Why would the Oklahoma City Thunder pay Russell Westbrook $205 million over the next five years if Paul George leaves? Why be willing to pay $250 million to $300 million for a roster that doesn’t scream “title contender” if he stays?
Well, it has to do with one thing: Relevance.
You see front offices, or more to the point the human beings who run them, are insecure. Such insecurities can lead to desiring the praise and acceptance of others.
Ask yourself why the majority of women love roses being sent to their office (even though they die after a few days). Or consider why men love fast cars with nice rims even though speeding can be costly and rims can’t be admired if you’re the driver.
It’s the perceived notion of relevance, the desire to remain relevant, and the insecurity of not being relevant
The idea of relevance is often overvalued. This becomes truly evident with owners and general managers of professional sports teams, during free agency. This is why Paul George will be vigorously pursued this offseason should he opt out of his contract.
Forget the fact that George has never elevated a franchise and shrinks in big moments. Disregard that the Indiana Pacers progressed after his departure, surpassing the belief that they were not a playoff team. And ignore that a Lebron James led team needed seven games to eliminate the Pacers from the postseason without his services.
It’s not that a roster featuring Russell Westbrook and Paul George with Andre Roberson as a defensive wing will be lacking in talent. But George’s resigning won’t put them ahead of the Rockets, Warriors, or any of the other Western Conference teams vying for a championship.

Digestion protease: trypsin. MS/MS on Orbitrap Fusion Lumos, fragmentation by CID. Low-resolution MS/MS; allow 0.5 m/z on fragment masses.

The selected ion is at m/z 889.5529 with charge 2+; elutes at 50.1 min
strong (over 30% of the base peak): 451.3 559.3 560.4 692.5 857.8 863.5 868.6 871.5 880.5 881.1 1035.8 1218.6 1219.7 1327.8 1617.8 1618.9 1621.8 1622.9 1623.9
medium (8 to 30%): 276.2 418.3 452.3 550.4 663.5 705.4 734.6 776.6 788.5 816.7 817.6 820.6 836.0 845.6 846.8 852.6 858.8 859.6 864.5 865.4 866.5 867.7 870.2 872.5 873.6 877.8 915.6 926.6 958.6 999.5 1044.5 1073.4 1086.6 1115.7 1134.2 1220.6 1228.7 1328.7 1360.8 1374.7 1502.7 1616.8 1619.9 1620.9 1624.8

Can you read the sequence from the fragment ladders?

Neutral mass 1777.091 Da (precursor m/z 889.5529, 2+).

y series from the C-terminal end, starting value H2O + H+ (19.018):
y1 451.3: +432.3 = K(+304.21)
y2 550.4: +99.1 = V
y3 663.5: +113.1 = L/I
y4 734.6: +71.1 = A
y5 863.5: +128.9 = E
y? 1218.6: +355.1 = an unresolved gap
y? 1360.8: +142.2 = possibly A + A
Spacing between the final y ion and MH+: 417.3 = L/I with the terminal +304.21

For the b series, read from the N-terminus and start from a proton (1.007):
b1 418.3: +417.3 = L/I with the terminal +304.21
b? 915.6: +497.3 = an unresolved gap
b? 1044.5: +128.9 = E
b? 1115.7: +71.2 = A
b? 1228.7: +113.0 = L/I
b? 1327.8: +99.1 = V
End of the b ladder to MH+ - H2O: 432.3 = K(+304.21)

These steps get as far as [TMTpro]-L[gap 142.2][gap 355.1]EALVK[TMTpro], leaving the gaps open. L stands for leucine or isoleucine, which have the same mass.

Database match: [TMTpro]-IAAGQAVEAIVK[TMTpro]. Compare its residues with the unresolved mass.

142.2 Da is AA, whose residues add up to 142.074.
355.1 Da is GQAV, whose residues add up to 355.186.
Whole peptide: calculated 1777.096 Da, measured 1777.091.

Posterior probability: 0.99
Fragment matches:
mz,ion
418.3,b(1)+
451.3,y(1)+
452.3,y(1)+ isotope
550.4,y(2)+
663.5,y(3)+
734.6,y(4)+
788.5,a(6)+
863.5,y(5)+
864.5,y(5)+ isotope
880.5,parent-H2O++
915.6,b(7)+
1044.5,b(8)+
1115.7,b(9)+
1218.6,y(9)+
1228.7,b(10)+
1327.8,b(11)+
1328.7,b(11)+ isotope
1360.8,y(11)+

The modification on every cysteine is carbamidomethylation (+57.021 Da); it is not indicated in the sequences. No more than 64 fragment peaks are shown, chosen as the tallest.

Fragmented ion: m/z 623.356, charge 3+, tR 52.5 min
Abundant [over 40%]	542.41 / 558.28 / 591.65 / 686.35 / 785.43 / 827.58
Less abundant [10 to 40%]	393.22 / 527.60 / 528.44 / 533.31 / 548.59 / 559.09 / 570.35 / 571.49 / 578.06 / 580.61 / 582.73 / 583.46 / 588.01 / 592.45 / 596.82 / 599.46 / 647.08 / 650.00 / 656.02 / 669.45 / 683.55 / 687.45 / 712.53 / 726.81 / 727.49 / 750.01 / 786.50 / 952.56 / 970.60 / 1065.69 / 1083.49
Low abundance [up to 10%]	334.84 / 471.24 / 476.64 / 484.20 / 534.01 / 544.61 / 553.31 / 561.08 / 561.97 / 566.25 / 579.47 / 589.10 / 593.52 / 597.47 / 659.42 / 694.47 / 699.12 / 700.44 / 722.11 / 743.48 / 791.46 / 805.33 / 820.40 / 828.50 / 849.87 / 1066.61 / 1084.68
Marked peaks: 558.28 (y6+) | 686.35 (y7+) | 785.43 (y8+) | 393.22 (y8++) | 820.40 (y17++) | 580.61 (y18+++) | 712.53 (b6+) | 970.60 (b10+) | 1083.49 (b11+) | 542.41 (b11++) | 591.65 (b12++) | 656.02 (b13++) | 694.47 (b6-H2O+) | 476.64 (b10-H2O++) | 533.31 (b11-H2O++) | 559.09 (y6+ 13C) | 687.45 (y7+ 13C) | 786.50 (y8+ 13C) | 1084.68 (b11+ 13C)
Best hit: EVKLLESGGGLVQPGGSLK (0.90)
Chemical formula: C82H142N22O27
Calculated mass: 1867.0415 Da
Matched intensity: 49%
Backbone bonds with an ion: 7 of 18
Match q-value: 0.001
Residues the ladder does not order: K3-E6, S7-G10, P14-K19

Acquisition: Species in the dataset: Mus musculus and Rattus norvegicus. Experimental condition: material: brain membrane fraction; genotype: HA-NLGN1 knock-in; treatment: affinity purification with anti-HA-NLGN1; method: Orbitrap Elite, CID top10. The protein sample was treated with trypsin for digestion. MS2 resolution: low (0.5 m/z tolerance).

Paying a high price in luxury taxes for a team that didn’t even win 50 games would be ridiculous.
Let George Walk
To say that losing George with nothing to show for it would sicken OKC fans would be an understatement.
Oklahoma would be able to get under the projected tax threshold of $123 million with some resources to spend elsewhere.
Aaron Gordon, Jabari Parker, and Isaiah Thomas are lesser tier players who would be available. And Westbrook has proven he can survive with players who don’t come close to their caliber. Their presence might even make a round or two interesting or at the very least entertaining in the playoffs.
All things being equal, what plausible alternatives do the Thunder have? They won’t be hoisting a championship trophy any time soon anyway. That’s the one thing that could make them truly relevant.
And that’s not likely to happen in the near future.